Q: Where do I look for home-based cataloging jobs?

Q: I have a MIS and M.Ed. School Library Media. I have 6 years’ experience as a university/college librarian, mainly cataloging periodicals and academic materials. I also have 5 years’ experience as an elementary school librarian.

I love cataloging. I was thinking of finding a cataloging job I can do from home (online). Can you advise me on where to search for home-based cataloging jobs?

CNW: How I adore the Internet for opening up remote working capabilities. Cataloging is an area that could lend itself to home-based work, if you are cataloging digital rather than physical materials.

Therefore, you’ll need to think broadly about what kind of cataloging opportunities are available on a remote-working basis. As a cataloger, you may find that taxonomy development or information architecture jobs are new ways to use your skill set and similar enough to cataloging that you could find them enjoyable. You’re also more likely to find these types of jobs more suited to location independence than traditional cataloging jobs that require physical interaction with books and other materials.

To find opportunities, you will have to broaden your search beyond the usual library list serves to include sources like Indeed.com and LinkedIn, as well as any local job sources for your geographic area. Inside Higher Ed and The Chronicle of Higher Ed will be more targeted to your background and experience. Also consider library vendors like OCLC.

You don’t say whether you’re employed now, but if so, I also suggest approaching your current employer about the possibility of working remotely. The response may be no, but  asking for a trial period has the benefit of trying out the arrangement before committing to it fully. While working from home can be wonderful, some people find that productivity becomes a challenge, or that they miss the activity of a traditional office.

In your search, look at colleges and universities with distance learning programs. These institutions may be more comfortable with remote work arrangements than schools with a more traditional, in-person approach to instruction. Keep your eyes open, think creatively about who might need your cataloging skills, and you will likely find a work-from-home arrangement that works for you.

Suggested resources:

Location, Location, Location,” The New York Times, 3/2/2013

Pros and Cons of Working at Home,” CareerBuilder.com, 4/17/2009

Q & A with Tiffany, 10/17/2011

3 thoughts on “Q: Where do I look for home-based cataloging jobs?

  1. Adding my two cents to this question about finding a home-based cataloging job- I think Carrie offered excellent suggestions for both job search resources and strategies. I too am a cataloging librarian although in a slightly non-traditional position. I work for NoveList, an online Readers’ Advisory database primarily marketed to public and school libraries. For those catalogers reading this response, please prepare yourselves for a shock. Here at NoveList, we do not catalog with the book in-hand. Instead, we use a variety of professional review sources to enhance our bibliographic records with extensive subject headings, genres, and appeal terms. I mention this because, although my position requires me to work on-site, a similar position could easily lend itself to working from home. Some of the considerations that I, as a supervisor, have, when considering requests to work from home, include the employee’s dedicated workspace and internet connection as well as the possible distractions they might face. Not to mention that working from home requires an inordinate amount of concentration and self-discipline and is not for everyone. If you are seeking a position that allows you to work from home, having these issues worked out in advance would make your case much more appealing to your potential employers. Another consideration is whether your potential employer is equipped to have remote employees- phones with conference call features are needed for meetings as well as VPN capability. With these tech tools, remote employees can engage in meetings and conversations as well as if they were physically present. I think that the key consideration for employers of remote employees is whether the employee can or will be as productive at a distance as they would be if they worked on-site. Demonstrating a proven ability or the aptitude for an increased level of productivity while working from home will hopefully encourage your potential employer to consider your request.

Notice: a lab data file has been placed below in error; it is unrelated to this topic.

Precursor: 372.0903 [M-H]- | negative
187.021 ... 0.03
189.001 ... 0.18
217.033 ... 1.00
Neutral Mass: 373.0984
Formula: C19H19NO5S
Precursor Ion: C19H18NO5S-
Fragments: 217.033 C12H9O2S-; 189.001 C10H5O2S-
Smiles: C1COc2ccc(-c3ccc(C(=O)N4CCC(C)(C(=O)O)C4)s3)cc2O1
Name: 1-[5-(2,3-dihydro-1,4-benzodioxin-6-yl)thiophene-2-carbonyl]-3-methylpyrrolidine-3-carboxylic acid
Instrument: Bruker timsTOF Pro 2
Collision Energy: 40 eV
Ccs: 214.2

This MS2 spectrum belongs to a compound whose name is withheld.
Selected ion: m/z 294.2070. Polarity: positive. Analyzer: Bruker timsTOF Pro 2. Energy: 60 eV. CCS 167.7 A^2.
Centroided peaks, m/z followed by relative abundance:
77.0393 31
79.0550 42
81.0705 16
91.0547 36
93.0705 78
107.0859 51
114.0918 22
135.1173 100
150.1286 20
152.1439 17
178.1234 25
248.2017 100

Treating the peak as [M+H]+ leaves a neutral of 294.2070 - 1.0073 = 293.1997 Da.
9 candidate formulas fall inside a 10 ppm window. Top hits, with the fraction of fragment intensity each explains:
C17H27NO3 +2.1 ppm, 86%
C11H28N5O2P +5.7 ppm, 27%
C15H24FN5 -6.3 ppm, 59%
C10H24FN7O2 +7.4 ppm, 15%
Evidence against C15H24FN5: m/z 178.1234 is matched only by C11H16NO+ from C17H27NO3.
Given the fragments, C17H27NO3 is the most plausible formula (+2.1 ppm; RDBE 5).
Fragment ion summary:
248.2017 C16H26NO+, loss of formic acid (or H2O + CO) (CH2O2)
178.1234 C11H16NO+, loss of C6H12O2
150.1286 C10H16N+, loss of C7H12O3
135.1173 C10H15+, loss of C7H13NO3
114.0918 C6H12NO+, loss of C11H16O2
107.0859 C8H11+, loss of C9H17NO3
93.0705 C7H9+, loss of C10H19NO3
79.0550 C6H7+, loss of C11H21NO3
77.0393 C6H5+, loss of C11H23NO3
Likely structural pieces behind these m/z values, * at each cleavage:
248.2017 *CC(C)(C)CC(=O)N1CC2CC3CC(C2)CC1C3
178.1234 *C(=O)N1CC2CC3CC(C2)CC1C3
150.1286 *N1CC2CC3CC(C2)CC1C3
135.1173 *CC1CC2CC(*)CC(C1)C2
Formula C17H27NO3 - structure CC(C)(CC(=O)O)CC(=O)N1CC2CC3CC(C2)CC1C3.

Renee Young
    Cataloging Supervisor
    NoveList
    ryoung@ebscohost.com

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